Thanksgiving brings a veritable cornucopia of foods to the dining table. However, that doesn’t mean that the celebration means that you have to eat unhealthy foods. Dr. Bordenave suggests making good food choices and staying away from fatty, heavy foods and those with little nutritional value. Take a look at our November newsletter; we hope you will enjoy reading it.
Category Archives: immune system
The Flip Side of Anti-depressants
Anti-depressants have their evident benefits (fight depression) and have helped a lot of people over the years. However, everything has a side effect and here is a look at what they are not telling you about anti-depressants.
Chia Seeds: The Next Best Thing in Healthy Living
In today’s fast paced world people are always looking for new ways of living healthier through watching what they eat. With recent trends in 2013, Chia seeds are becoming popular for their numerous health benefits as explored in this article.
How to Achieve Harmony in Your Life through Realigning the Body and Mind
Modern medicine has evolved; but let’s face it, there are still severe limitations. Not every ailment can be cured with a magic pill or surgery. So, what is one to do in these types of situations? The answer: explore mind-body medicine. Not familiar with the terminology? Check out this primer.
The August Newsletter is Now Available!
Check out our latest newsletter!! Gain some insight on yoga therapy and the dangers of sleep deprivation by clicking HERE. Enjoy your weekend!
Read our latest ARTICLE on how sleep deprivation can cause serious health issues. You are just a few lifestyle changes away from a healthier you.
Posted By: Axiom Health Care Marketing
Hit the Snooze Button
Many of us don’t realize the pressure we put on ourselves and the ones we care about. In middle school, some parents put their children on amphetamine salts, such as Adderall, so they can get them into honors courses in high school. In high school, we juggled extracurricular activities and academia so we could get into college. In college, many have to work and pull all-nighters in order to boost our G.P.A. so we could get a decent job. At work, we “willingly” agree to overtime so we could get a promotion. We are rushing through life, replacing healthy essentials with processed foods, prescription medications, caffeine, and anything else that will bring us from point A to point B faster than the next person. Where does it end? Unfortunately, it ends with a large percentage of the population dealing with serious health complications due to sleep deprivation.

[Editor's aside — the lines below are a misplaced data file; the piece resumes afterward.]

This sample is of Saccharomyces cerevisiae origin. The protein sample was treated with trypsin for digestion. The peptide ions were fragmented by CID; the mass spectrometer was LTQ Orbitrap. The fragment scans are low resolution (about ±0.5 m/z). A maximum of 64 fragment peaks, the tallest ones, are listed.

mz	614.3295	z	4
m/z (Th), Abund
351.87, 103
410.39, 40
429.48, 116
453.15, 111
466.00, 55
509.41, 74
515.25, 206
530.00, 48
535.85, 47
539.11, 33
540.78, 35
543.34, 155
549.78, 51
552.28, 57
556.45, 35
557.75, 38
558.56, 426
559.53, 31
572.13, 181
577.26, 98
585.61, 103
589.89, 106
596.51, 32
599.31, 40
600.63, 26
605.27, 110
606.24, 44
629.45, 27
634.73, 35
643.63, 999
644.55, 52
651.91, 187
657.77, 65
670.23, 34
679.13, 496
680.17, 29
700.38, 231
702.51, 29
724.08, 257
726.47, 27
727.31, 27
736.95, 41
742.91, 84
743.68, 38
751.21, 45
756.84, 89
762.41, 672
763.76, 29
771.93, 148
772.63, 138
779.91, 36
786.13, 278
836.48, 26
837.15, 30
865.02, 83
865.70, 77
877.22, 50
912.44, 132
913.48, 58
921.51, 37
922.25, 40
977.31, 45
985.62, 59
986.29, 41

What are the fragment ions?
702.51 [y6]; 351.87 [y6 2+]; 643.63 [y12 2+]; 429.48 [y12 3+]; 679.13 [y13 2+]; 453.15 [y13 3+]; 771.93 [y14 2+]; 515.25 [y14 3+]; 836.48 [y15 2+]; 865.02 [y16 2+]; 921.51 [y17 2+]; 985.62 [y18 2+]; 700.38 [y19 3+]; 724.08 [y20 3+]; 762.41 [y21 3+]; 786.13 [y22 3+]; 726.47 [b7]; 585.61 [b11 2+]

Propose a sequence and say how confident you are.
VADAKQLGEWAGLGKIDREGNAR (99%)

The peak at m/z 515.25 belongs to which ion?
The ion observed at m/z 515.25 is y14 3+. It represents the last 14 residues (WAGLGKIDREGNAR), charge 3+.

Chronic sleep loss can damage our overall well-being by negatively impacting the brain. When we sleep, we are giving our brain the opportunity to repair itself, which is the key to proper learning and memory retention. When the average person begins to lose an excessive amount of sleep, it can weaken problem solving skills, creativity, and the ability to remain focused. Ultimately, those who are sleep deficient may have mood swings, problems with impulse and anger, as well as, depression and motivational issues. Ironically, many students think it is more efficient to cram information into our heads in place of getting a good night of sleep.
It only makes sense that when your doctor tells you to get plenty of rest when you are ill, to at least get an average amount to stay well, right? Your immune system also relies on sleep in order for it to function properly. We are taking away our ability to combat disease by suppressing the actions of our killer T-cells when we lose too much sleep. Recent studies have also found that maintaining a healthy sleep schedule may also fight cancer.